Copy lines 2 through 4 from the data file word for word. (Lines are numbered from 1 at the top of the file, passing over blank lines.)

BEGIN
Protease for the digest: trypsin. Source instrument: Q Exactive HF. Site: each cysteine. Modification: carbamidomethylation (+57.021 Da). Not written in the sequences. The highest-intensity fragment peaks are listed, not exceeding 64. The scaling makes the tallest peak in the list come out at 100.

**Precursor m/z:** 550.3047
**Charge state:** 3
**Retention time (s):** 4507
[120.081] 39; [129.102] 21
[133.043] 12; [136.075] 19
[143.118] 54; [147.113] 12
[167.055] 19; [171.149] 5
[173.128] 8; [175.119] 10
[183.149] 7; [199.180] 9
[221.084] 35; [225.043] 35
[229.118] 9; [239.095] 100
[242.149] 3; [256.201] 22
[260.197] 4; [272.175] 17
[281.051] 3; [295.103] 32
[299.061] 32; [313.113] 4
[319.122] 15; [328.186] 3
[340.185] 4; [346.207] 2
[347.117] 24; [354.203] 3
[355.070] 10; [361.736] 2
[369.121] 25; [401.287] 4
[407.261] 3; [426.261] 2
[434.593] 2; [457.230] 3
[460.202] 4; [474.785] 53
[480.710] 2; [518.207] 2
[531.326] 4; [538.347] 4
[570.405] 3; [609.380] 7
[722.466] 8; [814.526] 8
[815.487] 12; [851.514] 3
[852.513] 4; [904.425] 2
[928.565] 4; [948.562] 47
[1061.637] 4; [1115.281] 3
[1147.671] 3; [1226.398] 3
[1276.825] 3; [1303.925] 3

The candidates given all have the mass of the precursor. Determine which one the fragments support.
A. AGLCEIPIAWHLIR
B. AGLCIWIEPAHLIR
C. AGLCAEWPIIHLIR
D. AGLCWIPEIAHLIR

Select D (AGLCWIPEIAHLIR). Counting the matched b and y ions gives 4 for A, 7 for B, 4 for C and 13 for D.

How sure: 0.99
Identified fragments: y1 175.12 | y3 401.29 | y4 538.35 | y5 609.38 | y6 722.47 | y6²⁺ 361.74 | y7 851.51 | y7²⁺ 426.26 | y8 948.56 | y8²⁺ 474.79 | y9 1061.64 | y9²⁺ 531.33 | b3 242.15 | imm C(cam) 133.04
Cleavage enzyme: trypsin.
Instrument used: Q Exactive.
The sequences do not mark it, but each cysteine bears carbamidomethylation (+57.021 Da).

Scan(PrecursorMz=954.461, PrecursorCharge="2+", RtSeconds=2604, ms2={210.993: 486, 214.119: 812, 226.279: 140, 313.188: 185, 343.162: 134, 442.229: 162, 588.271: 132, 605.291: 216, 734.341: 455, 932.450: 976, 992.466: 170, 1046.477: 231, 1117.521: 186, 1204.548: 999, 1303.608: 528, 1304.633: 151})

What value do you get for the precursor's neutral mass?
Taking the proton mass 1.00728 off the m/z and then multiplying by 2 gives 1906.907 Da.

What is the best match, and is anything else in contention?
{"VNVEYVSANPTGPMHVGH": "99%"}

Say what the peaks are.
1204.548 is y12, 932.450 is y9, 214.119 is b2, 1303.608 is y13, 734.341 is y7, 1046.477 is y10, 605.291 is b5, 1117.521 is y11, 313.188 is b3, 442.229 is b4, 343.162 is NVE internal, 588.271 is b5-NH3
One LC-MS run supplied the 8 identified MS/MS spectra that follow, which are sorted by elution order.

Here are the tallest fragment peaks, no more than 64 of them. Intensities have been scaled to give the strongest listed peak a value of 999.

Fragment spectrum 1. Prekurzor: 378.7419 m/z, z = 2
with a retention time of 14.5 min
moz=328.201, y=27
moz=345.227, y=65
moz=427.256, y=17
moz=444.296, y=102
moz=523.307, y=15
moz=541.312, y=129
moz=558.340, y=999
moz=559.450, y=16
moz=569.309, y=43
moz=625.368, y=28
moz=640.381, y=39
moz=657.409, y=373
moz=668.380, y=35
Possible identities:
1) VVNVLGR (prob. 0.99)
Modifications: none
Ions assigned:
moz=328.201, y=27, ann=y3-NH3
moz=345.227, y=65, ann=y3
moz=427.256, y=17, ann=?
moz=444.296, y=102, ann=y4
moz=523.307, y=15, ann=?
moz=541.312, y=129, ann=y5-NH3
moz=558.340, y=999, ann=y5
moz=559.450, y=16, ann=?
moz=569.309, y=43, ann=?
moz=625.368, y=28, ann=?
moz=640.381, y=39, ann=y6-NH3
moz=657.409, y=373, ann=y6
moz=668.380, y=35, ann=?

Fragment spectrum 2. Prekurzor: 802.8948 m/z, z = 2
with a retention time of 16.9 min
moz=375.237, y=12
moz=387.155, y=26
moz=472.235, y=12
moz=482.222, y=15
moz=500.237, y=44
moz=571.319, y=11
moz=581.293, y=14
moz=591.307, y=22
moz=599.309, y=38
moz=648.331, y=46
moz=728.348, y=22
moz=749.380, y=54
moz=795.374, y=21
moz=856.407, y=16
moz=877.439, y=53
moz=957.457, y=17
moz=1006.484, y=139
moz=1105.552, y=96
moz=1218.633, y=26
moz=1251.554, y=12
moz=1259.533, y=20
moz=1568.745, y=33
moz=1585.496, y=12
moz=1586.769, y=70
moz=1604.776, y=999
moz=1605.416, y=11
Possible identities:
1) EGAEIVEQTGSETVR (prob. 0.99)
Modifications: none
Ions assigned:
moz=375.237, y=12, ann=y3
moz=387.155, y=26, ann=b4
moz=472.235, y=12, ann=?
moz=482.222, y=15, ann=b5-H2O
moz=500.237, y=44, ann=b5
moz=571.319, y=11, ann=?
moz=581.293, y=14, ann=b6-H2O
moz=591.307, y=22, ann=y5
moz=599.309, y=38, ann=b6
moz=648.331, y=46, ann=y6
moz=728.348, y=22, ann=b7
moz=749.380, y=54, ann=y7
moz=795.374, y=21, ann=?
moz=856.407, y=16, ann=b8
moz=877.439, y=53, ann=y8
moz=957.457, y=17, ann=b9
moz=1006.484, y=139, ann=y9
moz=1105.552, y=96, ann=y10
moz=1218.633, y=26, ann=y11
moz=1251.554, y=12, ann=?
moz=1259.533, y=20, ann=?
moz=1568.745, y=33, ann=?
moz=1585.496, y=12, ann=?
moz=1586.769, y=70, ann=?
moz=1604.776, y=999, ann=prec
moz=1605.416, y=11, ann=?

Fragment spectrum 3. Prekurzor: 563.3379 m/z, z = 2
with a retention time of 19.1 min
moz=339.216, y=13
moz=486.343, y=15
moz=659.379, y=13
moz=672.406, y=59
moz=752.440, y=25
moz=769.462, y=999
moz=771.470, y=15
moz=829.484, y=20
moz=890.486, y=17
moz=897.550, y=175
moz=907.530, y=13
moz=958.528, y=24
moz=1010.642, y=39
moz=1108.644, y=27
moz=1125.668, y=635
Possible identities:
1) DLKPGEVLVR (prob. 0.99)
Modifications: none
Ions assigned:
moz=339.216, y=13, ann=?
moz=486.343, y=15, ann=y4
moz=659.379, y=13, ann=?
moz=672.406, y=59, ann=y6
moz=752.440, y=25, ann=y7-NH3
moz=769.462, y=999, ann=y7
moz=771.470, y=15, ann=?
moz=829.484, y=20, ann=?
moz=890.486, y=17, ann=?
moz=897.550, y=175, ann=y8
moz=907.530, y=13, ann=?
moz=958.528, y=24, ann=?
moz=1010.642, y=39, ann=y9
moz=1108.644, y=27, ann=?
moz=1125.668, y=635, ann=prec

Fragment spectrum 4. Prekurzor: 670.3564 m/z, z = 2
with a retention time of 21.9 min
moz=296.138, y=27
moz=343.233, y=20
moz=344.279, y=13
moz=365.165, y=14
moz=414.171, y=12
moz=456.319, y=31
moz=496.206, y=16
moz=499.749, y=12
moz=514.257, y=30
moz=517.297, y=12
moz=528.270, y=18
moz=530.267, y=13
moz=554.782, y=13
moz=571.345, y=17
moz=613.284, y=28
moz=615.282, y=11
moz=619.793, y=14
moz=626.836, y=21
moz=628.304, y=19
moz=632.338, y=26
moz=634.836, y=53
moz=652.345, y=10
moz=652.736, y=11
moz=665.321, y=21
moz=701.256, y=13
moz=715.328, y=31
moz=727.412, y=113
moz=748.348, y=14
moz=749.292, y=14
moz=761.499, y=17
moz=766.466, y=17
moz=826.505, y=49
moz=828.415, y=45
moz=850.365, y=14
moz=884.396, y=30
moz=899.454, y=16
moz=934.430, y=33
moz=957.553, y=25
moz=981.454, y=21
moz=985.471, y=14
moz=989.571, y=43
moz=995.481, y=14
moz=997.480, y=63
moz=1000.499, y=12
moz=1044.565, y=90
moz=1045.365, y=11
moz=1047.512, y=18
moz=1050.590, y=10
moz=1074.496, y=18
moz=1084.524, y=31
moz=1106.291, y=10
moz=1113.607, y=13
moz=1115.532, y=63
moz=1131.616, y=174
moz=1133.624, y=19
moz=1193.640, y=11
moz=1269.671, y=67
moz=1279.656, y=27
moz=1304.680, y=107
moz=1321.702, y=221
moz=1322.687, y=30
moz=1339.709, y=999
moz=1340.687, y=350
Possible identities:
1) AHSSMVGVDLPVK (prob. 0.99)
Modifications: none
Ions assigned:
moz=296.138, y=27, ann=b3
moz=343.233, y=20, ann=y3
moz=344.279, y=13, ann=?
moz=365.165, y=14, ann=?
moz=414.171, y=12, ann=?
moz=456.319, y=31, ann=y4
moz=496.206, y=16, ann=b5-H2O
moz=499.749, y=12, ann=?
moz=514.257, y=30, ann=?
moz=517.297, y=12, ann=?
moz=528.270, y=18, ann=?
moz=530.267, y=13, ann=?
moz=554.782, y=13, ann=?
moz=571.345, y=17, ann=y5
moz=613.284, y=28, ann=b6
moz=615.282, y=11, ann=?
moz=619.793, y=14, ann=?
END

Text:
**Precursor m/z:** 550.3047
**Charge state:** 3
**Retention time (s):** 4507